THE ART OF EDITING SPIKE LEE DOCUMENTARIES
In 1996, Spike Lee embarked on his first feature-length documentary project, enlisting his frequent collaborator, Sam Pollard, to serve as the film’s editor and producer. 4 Little Girls, which revisits the 1963 bombing of the 16th Street Baptist Church in Birmingham, Alabama, went on to earn a 1997 Oscar nomination for Documentary Feature. In this clip from the Academy’s new Visual History Program Collection, Pollard discusses the creative liberation he experienced while working with Lee on his narrative and documentary films, and why he believes 4 Little Girls represents his greatest achievement as an editor.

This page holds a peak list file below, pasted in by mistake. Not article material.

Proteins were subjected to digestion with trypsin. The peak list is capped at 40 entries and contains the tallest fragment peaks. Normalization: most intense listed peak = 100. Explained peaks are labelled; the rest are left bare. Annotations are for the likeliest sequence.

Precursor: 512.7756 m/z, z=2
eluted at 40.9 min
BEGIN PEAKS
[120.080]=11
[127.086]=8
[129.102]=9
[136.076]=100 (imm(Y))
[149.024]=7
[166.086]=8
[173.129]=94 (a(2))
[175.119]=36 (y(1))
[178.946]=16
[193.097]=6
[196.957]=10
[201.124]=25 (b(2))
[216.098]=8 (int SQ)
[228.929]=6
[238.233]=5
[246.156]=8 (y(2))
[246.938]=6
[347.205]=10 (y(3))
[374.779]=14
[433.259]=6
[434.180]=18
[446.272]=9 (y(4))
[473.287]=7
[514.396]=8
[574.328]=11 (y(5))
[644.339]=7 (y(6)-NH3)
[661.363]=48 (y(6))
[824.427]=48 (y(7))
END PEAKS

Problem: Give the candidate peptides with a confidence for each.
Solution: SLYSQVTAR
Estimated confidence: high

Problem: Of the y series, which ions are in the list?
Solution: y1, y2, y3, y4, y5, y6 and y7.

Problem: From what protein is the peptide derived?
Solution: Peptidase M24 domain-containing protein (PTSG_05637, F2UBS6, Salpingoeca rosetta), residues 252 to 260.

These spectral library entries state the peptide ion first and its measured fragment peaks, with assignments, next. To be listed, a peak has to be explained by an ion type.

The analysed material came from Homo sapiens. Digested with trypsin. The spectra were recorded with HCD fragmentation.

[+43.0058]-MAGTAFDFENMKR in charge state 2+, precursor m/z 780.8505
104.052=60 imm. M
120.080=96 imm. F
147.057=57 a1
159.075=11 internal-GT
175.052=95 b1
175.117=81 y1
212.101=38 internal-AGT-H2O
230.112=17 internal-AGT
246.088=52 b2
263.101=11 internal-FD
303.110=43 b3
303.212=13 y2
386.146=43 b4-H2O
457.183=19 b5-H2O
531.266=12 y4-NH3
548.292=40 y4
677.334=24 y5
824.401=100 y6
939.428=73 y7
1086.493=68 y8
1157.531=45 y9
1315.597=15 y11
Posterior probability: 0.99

4 Little Girls screens Sunday, July 20, at 2:30 p.m. in the Linwood Dunn Theater as part of the Academy’s month-long celebration of Lee’s career, “By Any Means Necessary: A Spike Lee Joints Retrospective.” In conjunction with the retrospective, an on-set photography exhibit titled “Wake Up!” by David Lee, Spike Lee’s brother, will be on display in the Linwood Dunn Theater Lobby Gallery.
Established in 2012, the Academy’s Visual History Program records oral histories with notable figures in the motion picture industry. The collection includes 43 interviews totaling more than 170 hours of video recorded material. For access to the material, please contact the Film Archive Public Access Center at (310) 247-3016, ext. 3380, or firstname.lastname@example.org.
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